By: Mike Leonard, American Sport Fishing Association & David Sikorski, Coastal Conservation Association.
At least twice this summer, industrial menhaden harvester Omega Protein littered the beaches along Virginia’s Eastern Shore with Atlantic menhaden, wasting thousands of this important forage fish.
The Canadian-owned company acknowledged that its contractor, Ocean Harvesters, based in Reedville, VA, was responsible for both mishaps.
The first net failure occurred on July 5, spilling thousands of dead menhaden along Silver Beach, VA, located on the Chesapeake Bay’s shoreline. A second spill, on July 25, occurred about 15 miles to the south and resulted in several thousand dead fish washing up on the beaches of Pickett Harbor, Kiptopeke State Park and Sunset Beach.
Among the fish killed in the second incident were hundreds of large red drum that were caught as bycatch in the operation’s net. Official counts reported to the Virginia Marine Resources Commission (VMRC) by Omega Protein revealed that at least 12,000 pounds of red drum — most of them in the 30– to 50-pound range — were casualties of this single calamity. Given that popular sport fish’s biology, it is highly likely those big, mature reds were in the Bay to feed on menhaden schools, converting the protein-packed forage into the energy needed to spawn the next generation.
These latest net spills aren’t the only times Omega Protein has shown itself to be a bad corporate neighbor in the Chesapeake Bay. In a single week in 2021, the company’s nets tore on two separate incidents, forcing them to dump what the VMRC estimated to be 400,000 dead menhaden into Hampton Roads waters.
In December 2019, Virginia was found to be out of compliance by the U.S. Department of Commerce after Omega Protein knowingly violated the 51,000-metric ton Chesapeake menhaden harvest cap, a limit agreed to by coastwide fishery managers. Moreover, Cooke Inc., the parent company of Omega Protein, has paid nearly $13 million in penalties for violations related to the environment, safety, government contracting and finances, according to Good Jobs First, an organization that tracks corporate violations.
In response to the 2021 net spills, the VMRC’s menhaden advisory committee considered the development of an offshore buffer — or area closure — to minimize the possibility of the large menhaden purse seine nets snagging on the bottom in nearshore shallow waters. Such a buffer would also provide protection for recreational species that frequent vibrant nearshore habitats.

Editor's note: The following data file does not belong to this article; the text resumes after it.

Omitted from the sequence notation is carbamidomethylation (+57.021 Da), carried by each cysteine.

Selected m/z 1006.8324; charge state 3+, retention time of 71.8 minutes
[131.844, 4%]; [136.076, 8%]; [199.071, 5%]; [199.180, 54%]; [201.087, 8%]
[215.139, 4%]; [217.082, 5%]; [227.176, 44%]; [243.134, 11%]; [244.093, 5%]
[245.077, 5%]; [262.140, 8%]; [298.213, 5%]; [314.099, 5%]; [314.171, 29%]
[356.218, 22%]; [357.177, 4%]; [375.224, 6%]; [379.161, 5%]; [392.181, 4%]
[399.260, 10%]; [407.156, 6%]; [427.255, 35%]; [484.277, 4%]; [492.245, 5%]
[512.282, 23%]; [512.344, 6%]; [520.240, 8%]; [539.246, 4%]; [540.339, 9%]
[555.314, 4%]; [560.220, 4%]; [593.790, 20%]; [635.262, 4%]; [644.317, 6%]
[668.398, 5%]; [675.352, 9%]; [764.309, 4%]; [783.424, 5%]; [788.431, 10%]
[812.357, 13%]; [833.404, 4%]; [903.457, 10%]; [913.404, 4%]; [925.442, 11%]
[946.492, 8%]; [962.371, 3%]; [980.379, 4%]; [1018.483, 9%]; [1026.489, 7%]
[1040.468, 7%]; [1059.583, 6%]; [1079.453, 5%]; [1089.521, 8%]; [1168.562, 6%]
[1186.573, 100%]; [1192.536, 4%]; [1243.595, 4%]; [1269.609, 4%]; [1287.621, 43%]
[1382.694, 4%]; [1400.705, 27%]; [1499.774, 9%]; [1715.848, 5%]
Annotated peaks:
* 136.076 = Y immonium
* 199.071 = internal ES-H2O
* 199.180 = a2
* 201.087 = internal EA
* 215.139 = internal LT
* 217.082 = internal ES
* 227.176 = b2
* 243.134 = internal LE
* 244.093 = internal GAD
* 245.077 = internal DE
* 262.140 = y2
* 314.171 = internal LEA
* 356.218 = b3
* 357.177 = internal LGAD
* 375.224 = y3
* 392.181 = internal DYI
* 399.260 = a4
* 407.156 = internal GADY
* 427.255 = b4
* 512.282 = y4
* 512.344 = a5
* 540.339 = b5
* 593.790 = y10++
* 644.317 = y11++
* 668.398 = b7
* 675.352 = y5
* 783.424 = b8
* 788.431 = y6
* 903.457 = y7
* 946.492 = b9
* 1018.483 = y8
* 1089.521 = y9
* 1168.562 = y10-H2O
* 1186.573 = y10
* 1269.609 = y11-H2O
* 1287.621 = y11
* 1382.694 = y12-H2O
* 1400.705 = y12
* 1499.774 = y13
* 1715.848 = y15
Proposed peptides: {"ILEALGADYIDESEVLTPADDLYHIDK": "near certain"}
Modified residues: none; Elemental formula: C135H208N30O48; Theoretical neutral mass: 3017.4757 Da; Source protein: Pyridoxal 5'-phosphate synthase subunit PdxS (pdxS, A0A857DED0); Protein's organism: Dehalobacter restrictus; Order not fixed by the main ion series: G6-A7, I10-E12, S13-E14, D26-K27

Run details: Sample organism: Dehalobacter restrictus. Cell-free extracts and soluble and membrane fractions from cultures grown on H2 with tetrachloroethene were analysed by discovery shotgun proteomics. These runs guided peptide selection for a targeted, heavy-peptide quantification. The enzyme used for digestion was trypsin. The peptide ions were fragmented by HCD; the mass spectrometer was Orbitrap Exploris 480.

Unfortunately, the proposal did not move forward because it was opposed by the committee’s Omega Protein representative, who claimed net spills are rare events not in need of a remedy. The two most recent significant spills this summer, though, have clearly shown these occurrences are not as rare as the company claims.
Often called the most important fish in the sea, menhaden are primary food for popular and valuable game fish such as striped bass (rockfish), red drum, bluefish, cobia and sea trout.
Stripers are the largest saltwater recreational fishery in the U.S. and generate hundreds of millions of dollars in economic activity in the Chesapeake region alone. They are especially dependent on protein-rich menhaden, but this game fish is clearly overfished. Moreover, reproductive success of stripers in the Bay — the fish’s most important nursery ground — has dropped below the long-term average several times in recent years. As a result, coastal fishery managers have implemented a plan to rebuild the striped bass population.
It is also important to note there has never been a bona fide stock assessment to estimate the number of menhaden in the Bay. Additionally, because the overall menhaden harvest, particularly in New England, has greatly increased, the Atlantic States Marine Fisheries Commission is considering changes to its current management plan.
Several options are on the table, including reallocating a percentage of the harvest to northern states, which would likely reduce Virginia’s quota and impact Omega Protein’s bottom line. (According to the ASMFC and other sources, Omega Protein harvests more than 70% of all menhaden caught on the East Coast.)
Simply put, menhaden are far too valuable to the Chesapeake’s ecology and recreational
economy to allow a single, foreign-owned industrialized harvester to grind up the lion’s share of menhaden into animal feed and fertilizer. This inequity is especially troublesome given the fact that Bay and coastal anglers are doing their part to conserve stripers and improve marine habitats.
Taken together, this is precisely why the Coastal Conservation Association and American Sportfishing Association are part of a broad coalition of recreational fishing and boating groups that have asked Virginia Gov. Glenn Youngkin to stop
the use of industrial purse seine gear in a major portion of the Chesapeake Bay “until science demonstrates” that it does not negatively alter the estuary’s ecosystem.
The Chesapeake’s marine resources belong to all of us. Additionally, the Bay is an important driver for robust sport-fishing, boating and tourism economies. We deserve more than empty promises from an international fisheries juggernaut. All eyes are on Virginia’s fisheries managers and leadership in Richmond to curb this wasteful action.
Mike Leonard is vice president of government affairs for the American Sportfishing Association and a member of the VMRC Menhaden Advisory Committee. David Sikorski is executive director of the Coastal Conservation Association Maryland and chair of Maryland Sport Fisheries Advisory Commission.
The views expressed by opinion columnists are not necessarily those of the Bay Journal.